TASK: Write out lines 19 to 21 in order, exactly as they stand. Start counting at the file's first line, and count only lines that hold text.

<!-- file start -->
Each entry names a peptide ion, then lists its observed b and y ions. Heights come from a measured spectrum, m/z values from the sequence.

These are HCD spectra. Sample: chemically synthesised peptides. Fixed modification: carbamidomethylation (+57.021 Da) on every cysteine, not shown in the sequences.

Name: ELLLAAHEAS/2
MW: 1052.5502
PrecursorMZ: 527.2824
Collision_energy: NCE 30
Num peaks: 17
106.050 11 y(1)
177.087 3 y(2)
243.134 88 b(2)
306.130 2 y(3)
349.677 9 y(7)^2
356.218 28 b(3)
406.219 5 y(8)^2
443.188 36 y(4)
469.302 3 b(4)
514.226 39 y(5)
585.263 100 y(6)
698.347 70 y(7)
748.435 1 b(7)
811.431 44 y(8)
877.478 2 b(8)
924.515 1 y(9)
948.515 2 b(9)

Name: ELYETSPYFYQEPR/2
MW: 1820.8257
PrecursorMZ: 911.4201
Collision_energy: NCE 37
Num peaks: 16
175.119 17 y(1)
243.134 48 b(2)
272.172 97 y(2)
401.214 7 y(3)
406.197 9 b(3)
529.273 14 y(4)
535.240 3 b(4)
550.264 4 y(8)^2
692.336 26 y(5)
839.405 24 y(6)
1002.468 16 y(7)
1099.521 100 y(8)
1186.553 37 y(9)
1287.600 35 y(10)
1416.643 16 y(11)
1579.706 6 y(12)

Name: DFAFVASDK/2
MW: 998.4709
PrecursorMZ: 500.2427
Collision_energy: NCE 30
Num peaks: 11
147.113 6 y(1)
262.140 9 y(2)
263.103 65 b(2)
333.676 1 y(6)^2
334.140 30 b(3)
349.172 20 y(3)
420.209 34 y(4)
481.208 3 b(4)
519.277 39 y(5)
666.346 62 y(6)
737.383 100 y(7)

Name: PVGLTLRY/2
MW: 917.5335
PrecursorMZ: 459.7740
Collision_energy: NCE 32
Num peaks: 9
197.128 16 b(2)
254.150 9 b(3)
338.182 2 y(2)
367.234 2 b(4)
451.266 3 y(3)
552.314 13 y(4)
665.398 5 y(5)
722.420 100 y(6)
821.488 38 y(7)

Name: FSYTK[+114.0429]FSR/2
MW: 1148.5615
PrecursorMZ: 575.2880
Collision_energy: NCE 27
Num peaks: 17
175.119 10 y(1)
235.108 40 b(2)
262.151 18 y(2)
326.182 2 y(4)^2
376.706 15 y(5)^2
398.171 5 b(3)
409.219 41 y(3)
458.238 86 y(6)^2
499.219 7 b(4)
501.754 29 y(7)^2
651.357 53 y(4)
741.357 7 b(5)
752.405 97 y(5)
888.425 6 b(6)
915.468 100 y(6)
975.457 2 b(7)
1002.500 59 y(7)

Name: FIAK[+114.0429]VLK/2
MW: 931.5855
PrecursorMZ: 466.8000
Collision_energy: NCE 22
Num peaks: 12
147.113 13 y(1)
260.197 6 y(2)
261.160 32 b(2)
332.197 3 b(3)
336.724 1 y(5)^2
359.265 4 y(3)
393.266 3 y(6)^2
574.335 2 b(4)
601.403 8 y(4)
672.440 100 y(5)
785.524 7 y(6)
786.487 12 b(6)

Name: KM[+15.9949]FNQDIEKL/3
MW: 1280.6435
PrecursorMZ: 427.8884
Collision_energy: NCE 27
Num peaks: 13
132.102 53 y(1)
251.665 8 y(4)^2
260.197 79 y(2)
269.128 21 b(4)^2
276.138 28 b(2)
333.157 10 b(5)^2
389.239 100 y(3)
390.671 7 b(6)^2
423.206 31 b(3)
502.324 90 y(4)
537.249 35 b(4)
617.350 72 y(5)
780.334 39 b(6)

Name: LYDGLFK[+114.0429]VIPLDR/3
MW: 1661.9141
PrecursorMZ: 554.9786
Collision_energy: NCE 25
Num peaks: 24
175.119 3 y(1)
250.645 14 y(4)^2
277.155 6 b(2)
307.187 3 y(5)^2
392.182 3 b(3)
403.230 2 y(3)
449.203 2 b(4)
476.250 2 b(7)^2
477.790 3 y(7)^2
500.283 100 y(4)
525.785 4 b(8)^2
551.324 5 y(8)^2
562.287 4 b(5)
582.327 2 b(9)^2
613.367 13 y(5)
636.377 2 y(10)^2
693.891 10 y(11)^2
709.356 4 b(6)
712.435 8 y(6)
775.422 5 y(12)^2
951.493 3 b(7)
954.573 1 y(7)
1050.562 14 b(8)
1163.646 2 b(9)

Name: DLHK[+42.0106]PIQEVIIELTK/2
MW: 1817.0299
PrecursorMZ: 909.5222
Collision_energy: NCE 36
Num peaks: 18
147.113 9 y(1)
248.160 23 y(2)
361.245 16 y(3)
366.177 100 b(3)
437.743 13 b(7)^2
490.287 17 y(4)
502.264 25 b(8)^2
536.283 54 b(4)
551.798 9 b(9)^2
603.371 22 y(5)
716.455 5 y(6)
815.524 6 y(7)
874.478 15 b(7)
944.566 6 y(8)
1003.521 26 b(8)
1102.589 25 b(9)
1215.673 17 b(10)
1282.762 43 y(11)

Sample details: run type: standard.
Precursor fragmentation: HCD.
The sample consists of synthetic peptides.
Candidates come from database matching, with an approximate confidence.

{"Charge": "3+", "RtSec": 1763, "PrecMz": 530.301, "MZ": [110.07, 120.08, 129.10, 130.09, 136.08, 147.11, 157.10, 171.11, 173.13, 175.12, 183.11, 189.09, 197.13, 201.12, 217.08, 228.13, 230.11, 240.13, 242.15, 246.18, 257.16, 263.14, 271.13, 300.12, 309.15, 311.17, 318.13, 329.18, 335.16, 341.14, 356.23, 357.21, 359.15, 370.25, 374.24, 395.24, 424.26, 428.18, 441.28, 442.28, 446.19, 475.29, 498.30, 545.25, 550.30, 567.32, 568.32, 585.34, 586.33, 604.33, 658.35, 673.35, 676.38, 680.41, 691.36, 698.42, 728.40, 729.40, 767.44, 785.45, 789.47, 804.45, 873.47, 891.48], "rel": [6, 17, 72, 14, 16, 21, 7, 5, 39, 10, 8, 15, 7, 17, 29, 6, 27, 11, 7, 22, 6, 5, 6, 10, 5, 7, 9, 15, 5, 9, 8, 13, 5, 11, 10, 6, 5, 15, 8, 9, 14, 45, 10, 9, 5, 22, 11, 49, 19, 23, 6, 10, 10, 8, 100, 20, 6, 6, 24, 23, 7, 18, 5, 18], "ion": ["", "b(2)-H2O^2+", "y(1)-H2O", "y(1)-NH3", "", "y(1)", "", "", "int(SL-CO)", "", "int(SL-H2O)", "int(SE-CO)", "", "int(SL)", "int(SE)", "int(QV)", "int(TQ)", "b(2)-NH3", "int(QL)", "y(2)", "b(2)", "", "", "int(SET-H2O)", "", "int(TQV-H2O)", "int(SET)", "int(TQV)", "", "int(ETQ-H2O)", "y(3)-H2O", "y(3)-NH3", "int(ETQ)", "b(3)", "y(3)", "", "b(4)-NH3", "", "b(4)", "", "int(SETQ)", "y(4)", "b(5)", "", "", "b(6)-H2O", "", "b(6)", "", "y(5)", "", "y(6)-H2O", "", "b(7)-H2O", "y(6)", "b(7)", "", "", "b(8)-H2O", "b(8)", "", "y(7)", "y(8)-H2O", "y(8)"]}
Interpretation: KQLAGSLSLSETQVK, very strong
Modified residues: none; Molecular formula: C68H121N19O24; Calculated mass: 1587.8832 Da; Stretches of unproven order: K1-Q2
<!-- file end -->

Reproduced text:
698.347 70 y(7)
748.435 1 b(7)
811.431 44 y(8)